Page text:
Insurance companies haven’t always been known for their simplicity. We know – we’ve heard the frustrations of first-time entrepreneurs who want to protect their business, so they can get back to running their business.
And we’re here to help.
Here are some of the top questions we hear, answered.
Why am I being charged for my subcontractors on my audit?
Subcontractors affect both general liability and work comp audits and are a common source of misunderstanding. If a subcontractor does not maintain their own workers compensation policy, their payroll will be charged against your work comp audit since they performed the work on your behalf. For general liability, work performed by uninsured subcontractors is also charged against your policy, often with a surcharge. In either case, if the subcontractor provides a certificate of insurance before they begin work, your business will not be penalized.
Why should I have coverage on my tools?
Business owners want to protect their assets, no matter the industry. But insuring a contractor’s tools and equipment isn’t as straightforward as you may think.
If you were a coffee shop owner, your commercial property insurance would protect the business assets that you keep inside, like the tables, chairs, refrigerators and espresso machines. But commercial property insurance is typically designed to protect the assets that remain inside the covered property – not equipment that is on the move like your tools.
That’s where tools and equipment insurance comes in. Also known as inland marine insurance, stolen tools insurance is designed to cover your assets that move from one site to the next. Tools and equipment insurance protects against lost tools, stolen tools and damaged tools. If your tools are stolen out of the truck or off a job site, go missing after you loaned them to a crew member, or get damaged by vandals, tools and equipment policies are designated to cover it.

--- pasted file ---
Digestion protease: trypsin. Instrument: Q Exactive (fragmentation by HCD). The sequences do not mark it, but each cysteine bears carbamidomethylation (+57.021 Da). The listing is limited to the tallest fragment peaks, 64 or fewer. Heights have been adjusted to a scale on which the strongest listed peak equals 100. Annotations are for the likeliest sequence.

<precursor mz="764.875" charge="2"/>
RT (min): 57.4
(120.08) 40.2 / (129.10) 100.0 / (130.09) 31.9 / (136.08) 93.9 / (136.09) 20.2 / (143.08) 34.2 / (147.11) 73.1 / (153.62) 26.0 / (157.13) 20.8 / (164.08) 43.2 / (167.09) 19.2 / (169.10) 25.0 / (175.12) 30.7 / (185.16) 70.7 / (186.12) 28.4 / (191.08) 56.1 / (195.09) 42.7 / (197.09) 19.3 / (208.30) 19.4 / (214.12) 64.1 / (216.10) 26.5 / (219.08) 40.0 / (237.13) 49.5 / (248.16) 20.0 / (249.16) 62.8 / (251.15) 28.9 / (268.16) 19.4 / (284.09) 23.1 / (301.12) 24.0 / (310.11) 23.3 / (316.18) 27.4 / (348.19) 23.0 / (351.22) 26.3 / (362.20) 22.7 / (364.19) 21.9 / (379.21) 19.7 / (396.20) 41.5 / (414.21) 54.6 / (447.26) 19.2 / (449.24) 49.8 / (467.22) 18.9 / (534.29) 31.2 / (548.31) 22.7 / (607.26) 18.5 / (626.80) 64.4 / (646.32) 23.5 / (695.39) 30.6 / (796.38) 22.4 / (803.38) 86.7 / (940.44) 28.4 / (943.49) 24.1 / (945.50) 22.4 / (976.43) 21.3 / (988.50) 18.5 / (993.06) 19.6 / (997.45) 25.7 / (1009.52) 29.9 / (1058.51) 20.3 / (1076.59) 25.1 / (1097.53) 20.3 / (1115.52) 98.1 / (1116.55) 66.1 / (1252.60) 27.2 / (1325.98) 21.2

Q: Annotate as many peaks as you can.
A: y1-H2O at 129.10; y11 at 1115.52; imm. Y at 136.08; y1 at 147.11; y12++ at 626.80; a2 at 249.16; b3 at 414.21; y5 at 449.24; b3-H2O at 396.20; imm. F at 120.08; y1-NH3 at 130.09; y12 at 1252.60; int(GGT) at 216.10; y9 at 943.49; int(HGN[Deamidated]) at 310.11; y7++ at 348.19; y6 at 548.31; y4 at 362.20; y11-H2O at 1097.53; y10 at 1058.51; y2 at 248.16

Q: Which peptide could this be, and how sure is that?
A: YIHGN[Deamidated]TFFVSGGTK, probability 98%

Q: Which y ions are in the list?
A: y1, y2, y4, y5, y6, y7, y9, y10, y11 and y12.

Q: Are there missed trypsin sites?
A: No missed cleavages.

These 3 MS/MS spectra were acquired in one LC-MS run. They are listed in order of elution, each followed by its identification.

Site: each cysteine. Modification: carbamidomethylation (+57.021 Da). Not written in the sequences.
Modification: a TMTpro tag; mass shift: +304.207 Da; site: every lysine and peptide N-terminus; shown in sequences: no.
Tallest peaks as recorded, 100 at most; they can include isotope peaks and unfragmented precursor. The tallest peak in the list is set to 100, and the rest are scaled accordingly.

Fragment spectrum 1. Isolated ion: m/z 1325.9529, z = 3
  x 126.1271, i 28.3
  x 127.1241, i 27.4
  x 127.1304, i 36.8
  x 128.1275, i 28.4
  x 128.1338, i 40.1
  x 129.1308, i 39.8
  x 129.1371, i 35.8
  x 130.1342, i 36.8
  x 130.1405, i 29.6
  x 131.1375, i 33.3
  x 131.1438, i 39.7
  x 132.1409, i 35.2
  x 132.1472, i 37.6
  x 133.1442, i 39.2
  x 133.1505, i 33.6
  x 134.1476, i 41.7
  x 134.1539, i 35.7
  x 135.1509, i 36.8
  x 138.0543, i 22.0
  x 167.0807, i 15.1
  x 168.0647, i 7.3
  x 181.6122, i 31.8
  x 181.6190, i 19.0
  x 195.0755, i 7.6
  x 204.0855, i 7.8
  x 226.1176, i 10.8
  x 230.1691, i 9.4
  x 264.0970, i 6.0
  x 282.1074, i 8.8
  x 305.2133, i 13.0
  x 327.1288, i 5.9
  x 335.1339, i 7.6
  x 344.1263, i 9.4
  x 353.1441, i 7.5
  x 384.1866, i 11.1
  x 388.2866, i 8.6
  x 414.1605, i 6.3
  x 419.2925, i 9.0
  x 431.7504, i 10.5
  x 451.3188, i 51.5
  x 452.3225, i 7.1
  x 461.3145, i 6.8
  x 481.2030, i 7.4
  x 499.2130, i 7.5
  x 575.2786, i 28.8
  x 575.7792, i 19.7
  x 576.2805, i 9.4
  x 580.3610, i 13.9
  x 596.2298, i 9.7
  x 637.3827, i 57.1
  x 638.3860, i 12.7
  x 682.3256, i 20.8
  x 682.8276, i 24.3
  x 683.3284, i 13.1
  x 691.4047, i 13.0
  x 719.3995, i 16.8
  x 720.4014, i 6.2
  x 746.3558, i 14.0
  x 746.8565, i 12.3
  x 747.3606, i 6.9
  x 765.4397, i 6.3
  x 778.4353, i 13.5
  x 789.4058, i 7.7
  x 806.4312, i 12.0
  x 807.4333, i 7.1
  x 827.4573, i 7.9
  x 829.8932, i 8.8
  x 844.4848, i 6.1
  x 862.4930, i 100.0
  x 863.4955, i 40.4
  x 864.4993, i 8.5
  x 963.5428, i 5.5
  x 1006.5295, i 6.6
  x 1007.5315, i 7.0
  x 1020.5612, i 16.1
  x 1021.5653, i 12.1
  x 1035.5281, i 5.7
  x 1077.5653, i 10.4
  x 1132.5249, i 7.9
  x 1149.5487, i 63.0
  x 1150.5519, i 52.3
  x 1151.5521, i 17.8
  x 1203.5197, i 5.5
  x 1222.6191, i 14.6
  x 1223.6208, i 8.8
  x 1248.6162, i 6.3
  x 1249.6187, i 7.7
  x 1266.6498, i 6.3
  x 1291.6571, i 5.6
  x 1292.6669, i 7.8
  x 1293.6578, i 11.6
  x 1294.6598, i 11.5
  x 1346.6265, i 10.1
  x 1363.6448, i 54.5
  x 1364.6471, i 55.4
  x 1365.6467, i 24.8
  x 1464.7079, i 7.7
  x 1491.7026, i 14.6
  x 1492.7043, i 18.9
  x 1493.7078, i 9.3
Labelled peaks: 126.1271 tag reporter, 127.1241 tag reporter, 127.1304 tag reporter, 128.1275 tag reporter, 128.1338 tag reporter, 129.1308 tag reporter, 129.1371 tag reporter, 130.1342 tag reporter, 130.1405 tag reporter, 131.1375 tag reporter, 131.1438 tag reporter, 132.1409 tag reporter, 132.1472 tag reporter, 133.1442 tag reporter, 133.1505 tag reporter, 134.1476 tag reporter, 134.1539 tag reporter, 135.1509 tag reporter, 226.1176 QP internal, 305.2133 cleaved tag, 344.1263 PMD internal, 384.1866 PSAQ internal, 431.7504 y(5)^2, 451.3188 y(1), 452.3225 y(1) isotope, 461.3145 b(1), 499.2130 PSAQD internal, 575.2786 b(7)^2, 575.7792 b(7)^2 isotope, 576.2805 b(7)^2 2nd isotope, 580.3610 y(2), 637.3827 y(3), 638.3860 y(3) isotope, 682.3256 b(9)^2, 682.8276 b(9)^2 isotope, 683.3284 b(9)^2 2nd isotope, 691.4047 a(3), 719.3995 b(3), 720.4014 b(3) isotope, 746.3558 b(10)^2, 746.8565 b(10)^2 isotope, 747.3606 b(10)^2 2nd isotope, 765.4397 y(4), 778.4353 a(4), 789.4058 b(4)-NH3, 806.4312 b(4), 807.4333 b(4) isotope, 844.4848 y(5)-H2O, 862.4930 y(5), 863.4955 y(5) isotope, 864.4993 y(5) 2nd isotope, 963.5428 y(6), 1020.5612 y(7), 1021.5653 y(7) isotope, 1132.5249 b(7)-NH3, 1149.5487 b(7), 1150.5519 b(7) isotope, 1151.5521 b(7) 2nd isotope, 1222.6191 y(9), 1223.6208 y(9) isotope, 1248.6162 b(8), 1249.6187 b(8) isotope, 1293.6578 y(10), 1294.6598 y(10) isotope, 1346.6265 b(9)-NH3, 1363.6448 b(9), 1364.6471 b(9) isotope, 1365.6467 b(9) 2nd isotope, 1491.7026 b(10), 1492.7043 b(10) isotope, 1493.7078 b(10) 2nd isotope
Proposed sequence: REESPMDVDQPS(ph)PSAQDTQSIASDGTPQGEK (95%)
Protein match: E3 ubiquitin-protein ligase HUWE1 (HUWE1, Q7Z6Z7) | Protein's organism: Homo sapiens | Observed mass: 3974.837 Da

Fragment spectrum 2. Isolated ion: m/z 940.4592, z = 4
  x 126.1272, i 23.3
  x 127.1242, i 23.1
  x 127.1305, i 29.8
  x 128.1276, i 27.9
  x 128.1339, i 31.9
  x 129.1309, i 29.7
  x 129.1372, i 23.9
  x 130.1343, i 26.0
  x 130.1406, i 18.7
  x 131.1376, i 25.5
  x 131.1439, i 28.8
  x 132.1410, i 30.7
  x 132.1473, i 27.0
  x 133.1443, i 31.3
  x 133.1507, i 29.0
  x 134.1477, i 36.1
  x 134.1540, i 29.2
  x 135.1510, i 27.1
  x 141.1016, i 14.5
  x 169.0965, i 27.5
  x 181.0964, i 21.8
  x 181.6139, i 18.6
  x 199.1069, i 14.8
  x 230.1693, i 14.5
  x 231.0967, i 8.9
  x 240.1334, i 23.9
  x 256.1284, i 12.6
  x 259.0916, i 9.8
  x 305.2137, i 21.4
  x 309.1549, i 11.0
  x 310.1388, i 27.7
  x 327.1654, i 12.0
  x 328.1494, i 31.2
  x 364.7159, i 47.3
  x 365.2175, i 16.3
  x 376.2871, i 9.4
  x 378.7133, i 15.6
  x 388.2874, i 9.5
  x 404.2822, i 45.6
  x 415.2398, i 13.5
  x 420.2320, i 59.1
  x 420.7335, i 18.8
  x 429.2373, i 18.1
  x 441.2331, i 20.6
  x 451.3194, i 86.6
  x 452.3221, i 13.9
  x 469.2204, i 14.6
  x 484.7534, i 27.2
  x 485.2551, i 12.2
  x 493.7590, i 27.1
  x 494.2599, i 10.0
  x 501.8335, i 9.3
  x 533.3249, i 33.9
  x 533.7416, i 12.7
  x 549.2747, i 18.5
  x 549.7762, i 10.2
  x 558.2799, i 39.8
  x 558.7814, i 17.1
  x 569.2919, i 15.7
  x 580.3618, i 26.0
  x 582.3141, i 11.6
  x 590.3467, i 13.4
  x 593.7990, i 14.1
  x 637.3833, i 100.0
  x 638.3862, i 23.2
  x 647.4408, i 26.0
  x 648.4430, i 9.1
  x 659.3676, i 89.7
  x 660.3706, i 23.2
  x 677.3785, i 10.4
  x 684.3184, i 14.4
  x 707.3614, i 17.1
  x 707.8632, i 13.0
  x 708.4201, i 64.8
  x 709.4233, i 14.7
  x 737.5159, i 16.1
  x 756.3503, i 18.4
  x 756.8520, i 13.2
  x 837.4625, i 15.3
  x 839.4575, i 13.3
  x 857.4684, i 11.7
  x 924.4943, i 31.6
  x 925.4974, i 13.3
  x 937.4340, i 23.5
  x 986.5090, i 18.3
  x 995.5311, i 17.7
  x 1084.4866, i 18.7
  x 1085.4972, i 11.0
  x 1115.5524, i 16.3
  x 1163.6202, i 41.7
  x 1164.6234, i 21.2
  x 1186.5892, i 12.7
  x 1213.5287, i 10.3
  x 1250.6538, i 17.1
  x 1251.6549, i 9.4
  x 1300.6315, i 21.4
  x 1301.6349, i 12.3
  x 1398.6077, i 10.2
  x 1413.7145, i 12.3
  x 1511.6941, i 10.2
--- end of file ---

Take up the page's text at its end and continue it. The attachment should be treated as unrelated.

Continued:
Why did my premium go up?
The American Property Casualty Insurance Association (APCIA) has looked into the impact of inflationary pressures on commercial lines insurance in the US and identified three main drivers:
Spikes in inflation over the past year have considerably increased the payouts insurers have made. The consumer price index jumped 8.5% from a year earlier. APCIA also reported that insurance claims inflation has been rising faster than Consumer Price Index (CPI), outpacing premium increases.
Lawsuits and Larger Verdicts
When lawsuits against insured businesses become more likely to lead to large verdicts, the cost of the insurance policy that covers those verdicts may rise as well. The Property and Casualty (P&C) industry incurred losses for general liability have sky rocketed more than 57% over the last five years.
Increase in Catastrophic Weather Events
Property insurance rate inflation is largely due to the increasing number of natural catastrophes occurring throughout the country. Hurricane activity and intensity continue to grow, as does the frequency and destruction of wildfires, tornadoes and flooding.
In response, commercial property insurers have been making changes to coverage terms and conditions, increasing deductibles and shrinking policy limits. These moves have been especially pronounced in areas with higher exposure to natural catastrophes.
If I file a claim will my insurance rates go up?
One of the top concerns most people have about filing a claim is whether it will impact their premium rates, or whether they may even lose their coverage. Many believe in some cases, it may even be better not to file a claim at all.
Whenever you file a claim, it gets logged into a database system known as CLUE – the Comprehensive Loss and Underwriting Exchange. Each time you make a claim, whether major or minor, that information gets added to this system. It’s one that insurance companies refer to when determining your overall insurance rates. If you’ve had zero claims or no claims in several years, you’ll be viewed as a lower insurance risk than those who have made more claims.
But this system alone is not the only factor in determining your rates or renewal. Insurers also consider your overall payment history. If you have a steady and consistent track record of paying your premiums on time, you’re seen as a more reliable insurance customer and less of a financial risk to the policy provider.
On the other hand, if you’ve experienced a more substantial claim you’ll definitely want to involve your insurance company.
What to do Next?
Have Healy Group advisors review your business insurance policies and check that your limits are sufficient. Ask what the cost is to bump it up under higher limit scenarios.
About the Authors:
Scott Johnson is the self-proclaimed Director of Purpose and Passion, and a mentor, leader, and head cheerleader for Healy Insurance division. In his professional life, Scott embraces the Healy Spirit, helping others and giving value first. He is also the author of Insurance Caffeine, an E-magazine featuring commercial and personal insurance-related topics.
Bekky Groshans is a Senior Account Manager and Team Leader, working with a Healy Insurance advisor Scott Johnson to manage insurance risks for his commercial business accounts. In addition, Bekky leads and manages the Healy Insurance account managers team.